Wal-Mart Must Defend Claim Over Chase Death

     (CN) – Wal-Mart must face a negligence suit after a security guard was involved in a car chase that led to a fatal accident, the South Carolina Supreme Court ruled.
     As recounted in the opinion, on June 30, 2006, Alice Hancock waited in her vehicle in a Wal-Mart parking lot, while her sister, Donna Beckham, tried to steal clothes from the store.
     Customer service manager Hope Rollings Beckham attempting to shoplift several items, and alerted Derrick Jones, who was providing security in the parking lot.
     Beckham left the store without the clothing, but when Jones approached her, she dashed into her sister’s car, court documents say.
     Despite Jones’s efforts to block the sisters’ escape, Hankcock was appeal to get around him and leave the Wal-Mart parking lot.
     Jones followed the sisters on the road for two miles, before Hancock’s vehicle crashed off the highway, killing her.
     Travis Roddey, representing Hancock’s estate, filed a negligence lawsuit against Wal-Mart, Jones and his employer, U.S. Security Associates.
     Rollings testified that she told Jones about the shoplifting attempt but lacked authority over him.
     Also, Wal-Mart’s policy in shoplifting situations bans the pursuit of a suspect who is in a moving vehicle or who leaves the company’s property.
     “Let the suspect go, rather than continue a pursuit that is likely to injure or cause harm to someone,” the policy reads.
     Shawn Cox, another Wal-Mart manager, testified that she told Jones to get the car’s tag number.
     Jones testified that Rollins and Cox told him to get the license tag number, and that was why he pursued Hancock’s vehicle. Jones said he feared losing his job and started the pursuit after he was instructed to “do what you got to do.”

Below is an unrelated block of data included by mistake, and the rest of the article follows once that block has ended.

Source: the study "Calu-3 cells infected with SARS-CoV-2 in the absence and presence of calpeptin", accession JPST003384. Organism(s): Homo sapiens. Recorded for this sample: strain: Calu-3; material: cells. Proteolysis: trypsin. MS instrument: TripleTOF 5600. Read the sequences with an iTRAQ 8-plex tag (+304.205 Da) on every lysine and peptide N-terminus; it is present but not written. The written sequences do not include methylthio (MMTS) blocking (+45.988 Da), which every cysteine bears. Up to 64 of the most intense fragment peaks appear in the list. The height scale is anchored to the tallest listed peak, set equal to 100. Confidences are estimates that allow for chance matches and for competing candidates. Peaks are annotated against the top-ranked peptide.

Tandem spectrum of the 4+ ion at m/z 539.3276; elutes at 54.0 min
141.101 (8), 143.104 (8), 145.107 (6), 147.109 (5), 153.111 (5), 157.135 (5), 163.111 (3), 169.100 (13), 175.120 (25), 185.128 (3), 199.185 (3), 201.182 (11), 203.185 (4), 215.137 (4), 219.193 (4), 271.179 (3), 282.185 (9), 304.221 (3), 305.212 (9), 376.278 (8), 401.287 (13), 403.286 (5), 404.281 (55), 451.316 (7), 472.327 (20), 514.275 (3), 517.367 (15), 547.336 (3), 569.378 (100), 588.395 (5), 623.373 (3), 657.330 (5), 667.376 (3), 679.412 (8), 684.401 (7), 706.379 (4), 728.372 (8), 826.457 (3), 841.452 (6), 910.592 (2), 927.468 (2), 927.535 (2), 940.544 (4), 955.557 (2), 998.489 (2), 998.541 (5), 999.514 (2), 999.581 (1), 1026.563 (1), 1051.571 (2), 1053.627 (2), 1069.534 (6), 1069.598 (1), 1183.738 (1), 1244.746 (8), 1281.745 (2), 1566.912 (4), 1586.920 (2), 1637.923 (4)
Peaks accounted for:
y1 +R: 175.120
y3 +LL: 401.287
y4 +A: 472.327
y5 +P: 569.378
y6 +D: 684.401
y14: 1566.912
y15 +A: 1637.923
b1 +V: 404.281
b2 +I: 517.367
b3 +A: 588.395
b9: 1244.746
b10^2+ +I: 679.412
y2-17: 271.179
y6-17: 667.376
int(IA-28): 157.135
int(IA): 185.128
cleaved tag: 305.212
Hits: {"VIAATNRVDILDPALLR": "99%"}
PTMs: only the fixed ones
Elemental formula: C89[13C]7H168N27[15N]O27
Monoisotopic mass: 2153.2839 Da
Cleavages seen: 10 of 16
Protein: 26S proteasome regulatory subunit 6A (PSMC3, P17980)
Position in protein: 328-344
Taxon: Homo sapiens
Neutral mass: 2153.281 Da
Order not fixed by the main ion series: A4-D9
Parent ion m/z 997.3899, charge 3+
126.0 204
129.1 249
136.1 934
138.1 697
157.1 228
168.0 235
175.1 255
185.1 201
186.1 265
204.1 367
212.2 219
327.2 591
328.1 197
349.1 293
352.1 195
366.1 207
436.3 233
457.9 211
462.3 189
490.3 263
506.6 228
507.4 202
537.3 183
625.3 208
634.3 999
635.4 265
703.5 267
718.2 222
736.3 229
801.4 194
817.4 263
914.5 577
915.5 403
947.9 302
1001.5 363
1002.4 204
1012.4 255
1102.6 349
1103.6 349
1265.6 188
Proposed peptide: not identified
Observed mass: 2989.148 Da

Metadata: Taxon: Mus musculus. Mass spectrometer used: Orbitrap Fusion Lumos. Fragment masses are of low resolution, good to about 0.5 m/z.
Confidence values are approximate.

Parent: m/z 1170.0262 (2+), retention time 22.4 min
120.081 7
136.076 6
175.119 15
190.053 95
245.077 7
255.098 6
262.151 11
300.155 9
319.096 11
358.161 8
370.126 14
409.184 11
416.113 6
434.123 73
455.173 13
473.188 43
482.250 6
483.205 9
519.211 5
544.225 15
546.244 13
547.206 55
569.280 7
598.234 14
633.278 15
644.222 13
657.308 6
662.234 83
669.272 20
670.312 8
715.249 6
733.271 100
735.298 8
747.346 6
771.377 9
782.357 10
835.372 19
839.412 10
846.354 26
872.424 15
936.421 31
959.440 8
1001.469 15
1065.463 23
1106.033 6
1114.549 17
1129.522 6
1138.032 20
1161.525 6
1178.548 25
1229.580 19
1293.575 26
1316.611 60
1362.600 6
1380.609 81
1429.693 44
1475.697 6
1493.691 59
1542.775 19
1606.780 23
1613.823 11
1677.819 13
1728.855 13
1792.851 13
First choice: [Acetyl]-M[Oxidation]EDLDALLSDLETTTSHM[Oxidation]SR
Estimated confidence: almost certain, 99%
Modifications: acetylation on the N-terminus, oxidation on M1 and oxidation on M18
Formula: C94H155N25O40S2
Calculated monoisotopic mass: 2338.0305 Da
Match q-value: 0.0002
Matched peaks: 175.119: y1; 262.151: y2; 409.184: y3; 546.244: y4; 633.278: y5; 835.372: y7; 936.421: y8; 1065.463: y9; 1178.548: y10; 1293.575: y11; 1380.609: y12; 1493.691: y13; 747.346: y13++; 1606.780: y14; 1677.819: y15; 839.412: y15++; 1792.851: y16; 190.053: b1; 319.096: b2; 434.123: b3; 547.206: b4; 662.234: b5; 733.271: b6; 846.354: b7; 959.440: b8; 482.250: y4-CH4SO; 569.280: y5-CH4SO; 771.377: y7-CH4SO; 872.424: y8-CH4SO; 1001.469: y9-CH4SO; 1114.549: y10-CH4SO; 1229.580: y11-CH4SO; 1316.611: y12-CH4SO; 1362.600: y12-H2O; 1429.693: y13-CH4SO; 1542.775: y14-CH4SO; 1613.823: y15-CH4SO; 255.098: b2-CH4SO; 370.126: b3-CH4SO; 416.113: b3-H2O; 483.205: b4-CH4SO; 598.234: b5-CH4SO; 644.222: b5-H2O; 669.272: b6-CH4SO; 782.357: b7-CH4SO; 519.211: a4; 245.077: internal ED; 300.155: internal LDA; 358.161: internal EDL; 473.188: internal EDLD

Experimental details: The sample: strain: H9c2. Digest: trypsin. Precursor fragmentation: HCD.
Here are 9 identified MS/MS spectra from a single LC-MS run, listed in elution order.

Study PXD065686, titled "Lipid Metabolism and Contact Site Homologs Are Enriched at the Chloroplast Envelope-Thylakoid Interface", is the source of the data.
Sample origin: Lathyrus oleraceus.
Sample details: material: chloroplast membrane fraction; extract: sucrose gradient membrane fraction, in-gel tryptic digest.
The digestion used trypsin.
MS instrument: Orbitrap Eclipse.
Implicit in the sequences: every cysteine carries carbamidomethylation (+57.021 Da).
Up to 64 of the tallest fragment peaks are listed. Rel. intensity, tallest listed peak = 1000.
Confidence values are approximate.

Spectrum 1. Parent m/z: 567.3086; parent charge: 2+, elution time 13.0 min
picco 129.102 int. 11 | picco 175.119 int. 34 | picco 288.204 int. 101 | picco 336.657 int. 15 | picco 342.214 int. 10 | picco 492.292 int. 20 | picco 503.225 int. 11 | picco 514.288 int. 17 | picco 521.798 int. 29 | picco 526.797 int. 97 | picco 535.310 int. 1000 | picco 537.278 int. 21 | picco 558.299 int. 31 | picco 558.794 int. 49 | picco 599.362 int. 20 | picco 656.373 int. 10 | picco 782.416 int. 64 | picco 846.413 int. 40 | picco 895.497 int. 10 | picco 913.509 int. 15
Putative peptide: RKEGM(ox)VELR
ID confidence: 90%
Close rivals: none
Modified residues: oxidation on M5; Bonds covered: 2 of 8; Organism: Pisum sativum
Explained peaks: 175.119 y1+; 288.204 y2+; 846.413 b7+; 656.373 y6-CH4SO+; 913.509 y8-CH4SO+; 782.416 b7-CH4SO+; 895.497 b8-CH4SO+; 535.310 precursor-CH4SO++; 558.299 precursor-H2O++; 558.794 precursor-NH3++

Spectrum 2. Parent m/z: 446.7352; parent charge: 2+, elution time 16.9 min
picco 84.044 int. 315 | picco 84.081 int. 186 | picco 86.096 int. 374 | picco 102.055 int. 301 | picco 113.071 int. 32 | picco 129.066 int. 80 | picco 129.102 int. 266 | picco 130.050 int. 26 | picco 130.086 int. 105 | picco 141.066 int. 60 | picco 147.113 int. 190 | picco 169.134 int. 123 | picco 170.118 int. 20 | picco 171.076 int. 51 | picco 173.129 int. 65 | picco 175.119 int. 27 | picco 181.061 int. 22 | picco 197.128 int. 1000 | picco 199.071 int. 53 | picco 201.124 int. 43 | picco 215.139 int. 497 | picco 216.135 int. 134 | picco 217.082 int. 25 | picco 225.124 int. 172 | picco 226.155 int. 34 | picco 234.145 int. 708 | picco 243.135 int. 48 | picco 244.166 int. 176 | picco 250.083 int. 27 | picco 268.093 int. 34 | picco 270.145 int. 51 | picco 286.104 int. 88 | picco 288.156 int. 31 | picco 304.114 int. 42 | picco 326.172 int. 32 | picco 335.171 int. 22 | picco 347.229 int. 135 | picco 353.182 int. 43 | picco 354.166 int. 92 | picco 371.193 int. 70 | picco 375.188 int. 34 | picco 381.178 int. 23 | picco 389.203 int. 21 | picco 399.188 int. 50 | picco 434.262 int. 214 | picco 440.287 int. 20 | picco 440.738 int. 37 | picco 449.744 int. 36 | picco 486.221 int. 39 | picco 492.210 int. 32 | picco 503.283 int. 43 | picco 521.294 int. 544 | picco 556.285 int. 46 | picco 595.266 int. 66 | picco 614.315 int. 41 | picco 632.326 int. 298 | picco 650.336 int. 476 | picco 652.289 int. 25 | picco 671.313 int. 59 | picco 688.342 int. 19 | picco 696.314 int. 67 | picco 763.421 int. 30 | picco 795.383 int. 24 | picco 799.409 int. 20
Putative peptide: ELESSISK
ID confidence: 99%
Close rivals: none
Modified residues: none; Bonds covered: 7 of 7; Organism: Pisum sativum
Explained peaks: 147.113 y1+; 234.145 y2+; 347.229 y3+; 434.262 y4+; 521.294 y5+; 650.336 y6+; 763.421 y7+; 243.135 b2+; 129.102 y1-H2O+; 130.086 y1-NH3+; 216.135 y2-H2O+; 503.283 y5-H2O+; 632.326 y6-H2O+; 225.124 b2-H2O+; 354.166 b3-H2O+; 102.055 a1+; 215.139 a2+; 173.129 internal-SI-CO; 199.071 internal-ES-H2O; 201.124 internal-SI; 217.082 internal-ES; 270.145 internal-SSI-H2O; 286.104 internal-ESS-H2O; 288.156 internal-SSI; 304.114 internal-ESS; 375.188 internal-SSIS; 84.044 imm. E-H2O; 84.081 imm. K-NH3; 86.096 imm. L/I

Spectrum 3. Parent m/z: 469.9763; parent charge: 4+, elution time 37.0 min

The trial court granted Wal-Mart a directed verdict, ruling that Hancock’s estate did not prove Wal-Mart was negligent and that Wal-Mart’s actions were not the proximate cause of Hancock’s death.
     The jury ruled that Hancock was 65 percent at fault for her own death, while USSA and Jones shared the other 35 percent of the blame.
     The South Carolina Court of Appeals upheld the verdict while disagreeing with the trial court’s reasoning. Then-Chief Judge John Few stated that while Wal-Mart employees violated company policies, the jury’s apportionment of fault among the other parties was binding.
     However, the South Carolina Supreme Court overturned the decision and remanded the case for a new trial.
     “We find that there is evidence from which a jury could determine that Wal-Mart was negligent, and that its negligence proximately caused the injuries in this case,” Justice Jean Hoefer Toal wrote on the court’s behalf.
     She stated that the actions of Wal-Mart’s employees touched off the deadly pursuit.
     “There is evidence indicating that Wal-Mart employees directed Jones to obtain Hancock’s license plate tag number while observing Jones following Hancock’s vehicle in the parking lot and even after Jones stated that Hancock’s vehicle was leaving the parking lot,” Toal wrote.
     In addition, Toal disagreed with the appeals court’s decision to uphold the jury’s assessment of liability.
     “Considering Wal-Mart’s potential liability, it is conceivable that a jury could find that the collective fault of the defendants was over fifty percent and that Hancock was less than fifty percent at fault,” he wrote.
     Chief Justice Costa Pleicones dissented from his colleagues.
     “A jury could (and did) find Hancock to be most at fault,” he wrote. “I am unable to determine why the majority concludes, without discussion, that both USSA and Jones should again face a jury trial and the possibility of liability.”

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